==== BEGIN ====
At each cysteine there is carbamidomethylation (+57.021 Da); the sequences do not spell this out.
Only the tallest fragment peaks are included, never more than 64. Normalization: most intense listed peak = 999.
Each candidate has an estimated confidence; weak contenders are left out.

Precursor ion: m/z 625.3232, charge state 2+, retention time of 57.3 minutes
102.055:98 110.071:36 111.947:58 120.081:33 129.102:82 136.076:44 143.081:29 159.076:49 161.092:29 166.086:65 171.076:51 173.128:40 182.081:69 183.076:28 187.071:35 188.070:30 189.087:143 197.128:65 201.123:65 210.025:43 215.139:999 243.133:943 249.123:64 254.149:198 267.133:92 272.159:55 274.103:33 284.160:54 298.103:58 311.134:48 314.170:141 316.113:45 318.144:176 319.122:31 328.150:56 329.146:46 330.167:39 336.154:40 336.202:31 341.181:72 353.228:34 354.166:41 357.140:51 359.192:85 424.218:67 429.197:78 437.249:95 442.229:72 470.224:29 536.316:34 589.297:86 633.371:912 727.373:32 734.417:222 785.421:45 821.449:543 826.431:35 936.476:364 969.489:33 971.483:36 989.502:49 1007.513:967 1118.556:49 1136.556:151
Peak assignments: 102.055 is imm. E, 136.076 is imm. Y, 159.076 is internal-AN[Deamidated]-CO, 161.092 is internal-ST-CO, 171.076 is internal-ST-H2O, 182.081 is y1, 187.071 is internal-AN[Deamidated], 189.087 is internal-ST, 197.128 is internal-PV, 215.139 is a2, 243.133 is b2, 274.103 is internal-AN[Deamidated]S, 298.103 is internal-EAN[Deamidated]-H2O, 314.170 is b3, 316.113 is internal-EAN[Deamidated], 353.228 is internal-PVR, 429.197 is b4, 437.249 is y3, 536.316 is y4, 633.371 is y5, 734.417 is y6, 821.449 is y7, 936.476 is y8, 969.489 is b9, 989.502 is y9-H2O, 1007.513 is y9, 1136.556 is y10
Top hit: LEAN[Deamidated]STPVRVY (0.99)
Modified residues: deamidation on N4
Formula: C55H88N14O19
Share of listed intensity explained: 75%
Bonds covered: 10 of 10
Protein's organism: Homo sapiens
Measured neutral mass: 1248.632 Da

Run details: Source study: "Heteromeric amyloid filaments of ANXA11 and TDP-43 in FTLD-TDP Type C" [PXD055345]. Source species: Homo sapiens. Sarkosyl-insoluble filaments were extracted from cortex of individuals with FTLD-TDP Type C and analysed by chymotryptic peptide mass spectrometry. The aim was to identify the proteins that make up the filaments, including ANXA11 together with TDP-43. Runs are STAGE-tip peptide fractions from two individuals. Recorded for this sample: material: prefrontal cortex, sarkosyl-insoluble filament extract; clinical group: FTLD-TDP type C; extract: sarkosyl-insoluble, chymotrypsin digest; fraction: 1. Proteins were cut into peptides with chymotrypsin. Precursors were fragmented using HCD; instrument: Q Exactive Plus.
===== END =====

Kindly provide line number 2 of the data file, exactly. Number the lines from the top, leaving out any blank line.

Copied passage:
Only the tallest fragment peaks are included, never more than 64. Normalization: most intense listed peak = 999.